Religious Answers

Ever read something in the bible, embrace it and regurgitate it to someone? Sure you have. I wonder if it is endemic of our need to have an answer when we don’t have a clue. Consider these passages from the first three chapters of book of Job:

Chapter 1: All of Job's children have died in one day. In that same day he lost all of his livestock. Here is how Job responded:

Job got up and tore his robe and shaved his head. Then he fell to the ground in worship and said: “Naked I came from my mother’s womb, and naked I will depart. The LORD gave and the LORD has taken away; may the name of the LORD be praised.”

Chapter 2: On the heels of this devastation Job is struck with boils all over his body. His wife is in a level of pain that very few people can relate to. Here is Job’s response to his wife:

“You are talking like a foolish woman. Shall we accept good from God, and not trouble?”

Chapter 3: Some time has passed … Job has been visited by friends … the pain of his loss has taken hold. Job is coming out of denial and responds:

After this, Job opened his mouth and cursed the day of his birth.

In March of 1990 my first wife Ellen had a heart attack and kidney failure at the age of 39 … after four years of declining health and hemodialysis Ellen passed away in 1994. My initial responses to my pain were very much like Job’s. Masking my inner devastation I often spoke words that were very religious … albeit empty and devoid of inner truth. Christian clich├ęs did not help me but got in the way of dealing with my pain. Phrases like “God is still on the throne” or “I am a victor not a victim” or the ones that Job spoke caused me to shrink back in fear instead of addressing my plight in courage. Religious words never help because they insulate us from our pain instead of addressing it head-on.

I attended a grief group after Ellen died. It was in this group that I learned that to heal on the inside I had to step into my pain ... I had to deal with the reality of my experience in a truthful way. I believe that Job began to take this step into pain in chapter 3. This step is one of the scariest that I have ever taken … it took more courage than I ever imagined. This first step took me on a journey where I began to shed my religious answers. I am still on this journey … it is a journey where I am challenged every day to live out of my dangerous heart instead of my safe mind.

Most of Job’s story is one where he and his friends trade religious accusations and answers … this dialogue was not helpful and did not result in comfort or encouragement for Job. The next time you or a friend is in crisis please refrain from giving a religious answer. Get a hug or give a hug instead.

Majoring on the Majors

I wonder, can we love our neighbor without knowing about their 'faith'? I suspect that loving people has more to do with building an interpersonal connection rather than obtaining an 'understanding' of another's religious tradition. I think that often this kind of 'understanding' can lead to stereotyping and some 'misunderstanding' as faith is very individual and often times veers from published dogma. Of course, if your religious tradition encourages hate for those outside of your 'faith' it may be difficult to make that relational connection. Consider this passage from Luke 10 ...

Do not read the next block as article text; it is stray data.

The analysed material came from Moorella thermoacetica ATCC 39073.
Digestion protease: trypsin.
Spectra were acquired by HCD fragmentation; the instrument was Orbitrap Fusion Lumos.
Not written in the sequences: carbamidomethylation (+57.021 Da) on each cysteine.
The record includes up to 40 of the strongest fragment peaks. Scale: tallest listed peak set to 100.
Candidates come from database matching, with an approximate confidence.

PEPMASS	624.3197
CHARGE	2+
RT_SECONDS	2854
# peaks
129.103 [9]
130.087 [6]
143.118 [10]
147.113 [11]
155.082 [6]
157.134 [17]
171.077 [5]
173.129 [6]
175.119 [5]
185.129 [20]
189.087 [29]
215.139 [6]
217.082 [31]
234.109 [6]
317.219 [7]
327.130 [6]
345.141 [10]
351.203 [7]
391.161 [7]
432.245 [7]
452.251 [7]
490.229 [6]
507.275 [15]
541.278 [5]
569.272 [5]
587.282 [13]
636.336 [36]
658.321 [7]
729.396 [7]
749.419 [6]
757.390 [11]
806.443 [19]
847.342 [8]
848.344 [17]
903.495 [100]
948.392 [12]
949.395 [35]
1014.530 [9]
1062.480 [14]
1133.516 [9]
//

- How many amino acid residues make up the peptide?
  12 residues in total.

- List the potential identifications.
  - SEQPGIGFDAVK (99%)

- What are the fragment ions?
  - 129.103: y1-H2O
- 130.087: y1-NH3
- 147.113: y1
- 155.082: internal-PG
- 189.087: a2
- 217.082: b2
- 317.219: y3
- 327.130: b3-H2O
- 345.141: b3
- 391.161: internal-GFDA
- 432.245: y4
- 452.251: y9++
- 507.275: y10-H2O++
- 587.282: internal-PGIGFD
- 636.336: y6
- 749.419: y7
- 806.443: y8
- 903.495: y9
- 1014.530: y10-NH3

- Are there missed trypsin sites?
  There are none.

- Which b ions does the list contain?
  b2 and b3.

25On one occasion an expert in the law stood up to test Jesus. "Teacher," he asked, "what must I do to inherit eternal life?" 26"What is written in the Law?" he replied. "How do you read it?" 27He answered: " 'Love the Lord your God with all your heart and with all your soul and with all your strength and with all your mind'[a]; and, 'Love your neighbor as yourself.'[b]" 28"You have answered correctly," Jesus replied. "Do this and you will live." 29But he wanted to justify himself, so he asked Jesus, "And who is my neighbor?" 30In reply Jesus said: "A man was going down from Jerusalem to Jericho, when he fell into the hands of robbers. They stripped him of his clothes, beat him and went away, leaving him half dead. 31A priest happened to be going down the same road, and when he saw the man, he passed by on the other side. 32So too, a Levite, when he came to the place and saw him, passed by on the other side. 33But a Samaritan, as he traveled, came where the man was; and when he saw him, he took pity on him. 34He went to him and bandaged his wounds, pouring on oil and wine. Then he put the man on his own donkey, took him to an inn and took care of him. 35The next day he took out two silver coins[c] and gave them to the innkeeper. 'Look after him,' he said, 'and when I return, I will reimburse you for any extra expense you may have.' 36"Which of these three do you think was a neighbor to the man who fell into the hands of robbers?" 37The expert in the law replied, "The one who had mercy on him." Jesus told him, "Go and do likewise."

I think that the priest and the Levite probably had a dim stereotypical religious view of Samaritans ... but the Samaritan was the one that Jesus used to teach the Jews of His day ... who also had a dim view of the Samaritans ... about loving your neighbor.

The way we judge each other is a sad commentary on modern day 'faith' ... we justify this judging with words like 'contending for the faith' and 'fruit inspection'. The way we are attracted to talking heads that find fault with other believers is a sad commentary on the church.

I have learned with experience that accepting people with other faith traditions is a very rewarding experience. Loving people who are not like me and opening up to receive love from them makes me a better person. Judging each other is poisonous ... even when it is veiled with religious words. My aim these days is to Major on the Majors ... loving God and loving people ... all of them. Now, go and do likewise :)